The Scientific Context
Earth’s core has generated a magnetic field for billions of years. However, the nature of that field has varied considerably through time for reasons that are still poorly understood. Both the average strength of the field and the average frequency of geomagnetic reversals have changed over timescales of 100s of millions to billions of years. These changes relate to fundamental questions about the evolution of Earth’s deep interior, such as the influence of the mantle on core convection and the age of the inner core.
The timescales over which the paleomagnetic field characteristics change are much longer than any timescales associated with the internal dynamics of the convecting liquid iron outer core. Therefore, the observed paleomagnetic changes are likely related to factors external to the core that arise from the overall thermochemical evolution of the planet. One possible explanation for these very long timescale changes is the initiation and ongoing crystallisation of the inner core. Growth of the inner core changes both the geometry of the system (full sphere vs spherical shell) and the distribution of buoyancy that drives convection (e.g., by releasing latent heat and light elements at the inner core boundary). Another possibility is changes in core-mantle interaction. Just as mantle convection alters the distribution of continents over geologically long timescales, so too does it alter the pattern and amplitude of heat flow extracted across the core-mantle boundary.
The figure below shows example out put from one of our recent simulations of the geodynamo process that generates Earth’s magnetic field, with the view centred over the Pacific. The strength of the radial magnetic field at the top of the core is show by the green and magenta colours, with strong patches at high latitudes. The arrows show the average horizontal flow of the liquid iron east-west flows near the equator are connected to large gyres at higher latitudes. The contours show the influence of the mantle on temperature at the top of the core, the central Pacific is particularly warm.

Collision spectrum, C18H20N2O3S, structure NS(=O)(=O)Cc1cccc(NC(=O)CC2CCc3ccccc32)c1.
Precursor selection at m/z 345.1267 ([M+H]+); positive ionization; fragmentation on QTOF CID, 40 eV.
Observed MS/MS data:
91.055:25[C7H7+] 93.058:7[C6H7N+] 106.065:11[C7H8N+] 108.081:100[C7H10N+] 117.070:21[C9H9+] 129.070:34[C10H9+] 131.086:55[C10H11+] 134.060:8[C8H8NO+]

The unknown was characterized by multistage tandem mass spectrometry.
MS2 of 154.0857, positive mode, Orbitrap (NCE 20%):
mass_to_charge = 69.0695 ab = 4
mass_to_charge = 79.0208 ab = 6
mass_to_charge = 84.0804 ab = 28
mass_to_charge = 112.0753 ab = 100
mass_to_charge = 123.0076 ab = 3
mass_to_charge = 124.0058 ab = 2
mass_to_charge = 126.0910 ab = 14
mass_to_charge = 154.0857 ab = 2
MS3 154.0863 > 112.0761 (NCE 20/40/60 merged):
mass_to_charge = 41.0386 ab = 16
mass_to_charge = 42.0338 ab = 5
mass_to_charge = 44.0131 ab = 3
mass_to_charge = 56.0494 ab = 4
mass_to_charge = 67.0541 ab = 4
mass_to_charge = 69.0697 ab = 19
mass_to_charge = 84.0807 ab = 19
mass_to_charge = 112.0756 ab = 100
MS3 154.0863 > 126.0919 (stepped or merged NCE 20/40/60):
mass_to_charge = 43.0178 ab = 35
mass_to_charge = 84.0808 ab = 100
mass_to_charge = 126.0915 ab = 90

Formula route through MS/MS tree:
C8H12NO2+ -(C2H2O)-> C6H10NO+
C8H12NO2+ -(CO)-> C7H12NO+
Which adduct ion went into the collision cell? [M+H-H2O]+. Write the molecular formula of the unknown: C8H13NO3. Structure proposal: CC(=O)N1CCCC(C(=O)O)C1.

In this project you will investigate how the long-term evolution of the core (i.e., changes in the size and growth rate of the inner core and the heat extracted from the core by the mantle) are expected to influence Earth’s magnetic field. We are now well placed to investigate these questions due to a combination of increased computing power, enabling simulation of more Earth-like conditions, and better theoretical understanding, allowing more robust extrapolations of those simulations.
You will run new simulations that describe the detailed process of magnetic field generation on short (decadal to million-year) timescales. You will compare the simulated fields to improved theoretical predictions of this behaviour to make robust extrapolations to planetary core conditions and couple these results to models of Earth’s thermal history to predict the long-term evolution of the paleomagnetic field. You will compare these model predictions to paleomagnetic observations, building on established collaborations between Leeds and colleagues at the University of Liverpool and the Scripps Institute of Oceanography.
Overall, through this project you will shed new light on fundamental questions in deep Earth geophysics concerning the influence of the mantle on core convection, the age of the inner core, how Earth’s magnetic field has been powered over billions of years, and why its fundamental characteristics change through time.
Biggin, A. J. et al. Palaeomagnetic field intensity variations suggest Mesoproterozoic inner-core nucleation. Nature 526, 245–248 (2015).
Davies, C. J. et al. Dynamo constraints on the long-term evolution of Earth’s magnetic field strength. Geophys J Int 228, ggab342- (2021).
Greenwood, S., Davies, C. J. & Mound, J. E. On the evolution of thermally stratified layers at the top of Earth’s core. Phys Earth Planet In 318, 106763 (2021).
Meduri, D. G. et al. Numerical Dynamo Simulations Reproduce Paleomagnetic Field Behavior. Geophys Res Lett 48, (2021).
Pétrélis, F., Besse, J. & Valet, J. P. Plate tectonics may control geomagnetic reversal frequency. Geophysical Research Letters 38, L19303 (2011).